MATERHORN is a multi-institution, multi-disciplinary project designed to improve weather predictability in mountainous terrain. Two field campaigns were conducted at Dugway Proving Ground in Utah's West Desert, USA, from 25 September 21 October 2012 and from 1 May 30 May 2013. We present results from three flux towers situated over broadly different surface types. Two of the sites were located on flat terrain and one was situated on 5-7° slope. One of the flat sites and the slope site can be characterized as desert steppe with sparse vegetation (~ 1m tall), the second flat site as playa (dry lake bed with smooth surface and no vegetation). At all three sites, momentum and sensible heat fluxes were measured at multiple heights (5 or 6 levels up to 28 m agl) using sonic anemometers and fine wire thermocouples, and arrays of 20-25 thermocouples measured temperatures between 1 cm and 3.2 m agl.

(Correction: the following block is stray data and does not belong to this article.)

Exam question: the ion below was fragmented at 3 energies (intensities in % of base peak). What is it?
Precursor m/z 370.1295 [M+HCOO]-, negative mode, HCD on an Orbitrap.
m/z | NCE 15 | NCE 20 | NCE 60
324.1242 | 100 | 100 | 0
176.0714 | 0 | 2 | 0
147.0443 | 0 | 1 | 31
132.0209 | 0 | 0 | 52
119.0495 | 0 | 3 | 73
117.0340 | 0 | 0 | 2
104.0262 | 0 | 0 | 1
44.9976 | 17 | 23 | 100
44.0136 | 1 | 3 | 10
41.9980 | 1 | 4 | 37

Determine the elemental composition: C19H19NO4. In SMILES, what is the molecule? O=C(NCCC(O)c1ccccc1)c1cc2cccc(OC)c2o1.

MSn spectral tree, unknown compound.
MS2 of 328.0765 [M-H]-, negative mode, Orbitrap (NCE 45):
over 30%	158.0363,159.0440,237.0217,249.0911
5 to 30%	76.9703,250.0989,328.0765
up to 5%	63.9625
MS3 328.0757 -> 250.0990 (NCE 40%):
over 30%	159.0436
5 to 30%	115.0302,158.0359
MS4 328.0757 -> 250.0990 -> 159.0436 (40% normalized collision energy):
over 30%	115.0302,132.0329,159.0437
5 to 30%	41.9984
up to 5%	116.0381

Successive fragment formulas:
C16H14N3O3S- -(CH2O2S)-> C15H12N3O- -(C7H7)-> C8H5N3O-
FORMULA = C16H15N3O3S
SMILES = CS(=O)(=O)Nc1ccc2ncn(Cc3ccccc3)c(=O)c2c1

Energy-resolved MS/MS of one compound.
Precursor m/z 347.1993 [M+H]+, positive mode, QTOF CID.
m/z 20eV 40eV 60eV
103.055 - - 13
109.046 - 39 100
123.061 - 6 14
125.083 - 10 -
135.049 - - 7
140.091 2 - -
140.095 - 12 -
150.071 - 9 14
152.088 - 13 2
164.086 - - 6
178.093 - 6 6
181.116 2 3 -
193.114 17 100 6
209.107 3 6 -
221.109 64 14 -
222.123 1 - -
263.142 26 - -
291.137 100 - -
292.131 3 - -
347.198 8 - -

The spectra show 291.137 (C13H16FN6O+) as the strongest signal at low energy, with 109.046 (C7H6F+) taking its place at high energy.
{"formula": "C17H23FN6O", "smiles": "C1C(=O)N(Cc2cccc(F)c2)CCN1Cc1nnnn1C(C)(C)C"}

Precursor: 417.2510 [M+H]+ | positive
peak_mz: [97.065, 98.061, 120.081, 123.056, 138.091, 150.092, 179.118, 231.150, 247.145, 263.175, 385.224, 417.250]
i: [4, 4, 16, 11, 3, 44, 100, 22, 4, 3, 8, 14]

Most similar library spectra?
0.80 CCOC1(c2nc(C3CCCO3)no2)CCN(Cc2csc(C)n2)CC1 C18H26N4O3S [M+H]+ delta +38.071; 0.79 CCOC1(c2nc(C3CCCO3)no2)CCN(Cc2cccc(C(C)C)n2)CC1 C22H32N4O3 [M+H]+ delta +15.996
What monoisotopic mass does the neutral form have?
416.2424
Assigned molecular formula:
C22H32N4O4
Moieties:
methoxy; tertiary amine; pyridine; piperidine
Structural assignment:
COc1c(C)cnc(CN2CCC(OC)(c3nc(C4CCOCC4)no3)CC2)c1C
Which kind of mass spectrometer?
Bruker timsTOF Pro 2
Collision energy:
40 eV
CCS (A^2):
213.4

Although all three sites are geographically close (within ~ 30 km of one another), they display very different transitional evolutions of temperature and flux profiles. The playa surface is characterized by a much higher soil moisture compared to the other sites which leads to a larger thermal capacity of the ground. This may introduce an inertia during transient conditions. As a starting point, we examine evening transitions with weak or no synoptic forcing. We believe that it is necessary to include surface characteristics, such as soil moisture, to successfully parameterize transitional flows.